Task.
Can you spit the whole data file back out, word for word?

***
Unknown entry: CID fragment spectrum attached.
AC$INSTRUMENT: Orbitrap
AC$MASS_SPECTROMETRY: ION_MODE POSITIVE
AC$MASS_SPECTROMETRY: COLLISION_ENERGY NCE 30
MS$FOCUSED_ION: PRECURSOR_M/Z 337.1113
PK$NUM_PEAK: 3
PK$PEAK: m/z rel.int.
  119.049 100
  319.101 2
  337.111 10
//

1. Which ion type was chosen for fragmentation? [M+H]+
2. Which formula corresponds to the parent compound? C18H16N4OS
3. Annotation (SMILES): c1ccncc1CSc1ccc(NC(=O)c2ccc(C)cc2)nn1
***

Unknown entry: CID fragment spectrum attached.
AC$INSTRUMENT: Orbitrap
AC$MASS_SPECTROMETRY: ION_MODE POSITIVE
AC$MASS_SPECTROMETRY: COLLISION_ENERGY NCE 30
MS$FOCUSED_ION: PRECURSOR_M/Z 337.1113
PK$NUM_PEAK: 3
PK$PEAK: m/z rel.int.
  119.049 100
  319.101 2
  337.111 10
//

1. Which ion type was chosen for fragmentation? [M+H]+
2. Which formula corresponds to the parent compound? C18H16N4OS
3. Annotation (SMILES): c1ccncc1CSc1ccc(NC(=O)c2ccc(C)cc2)nn1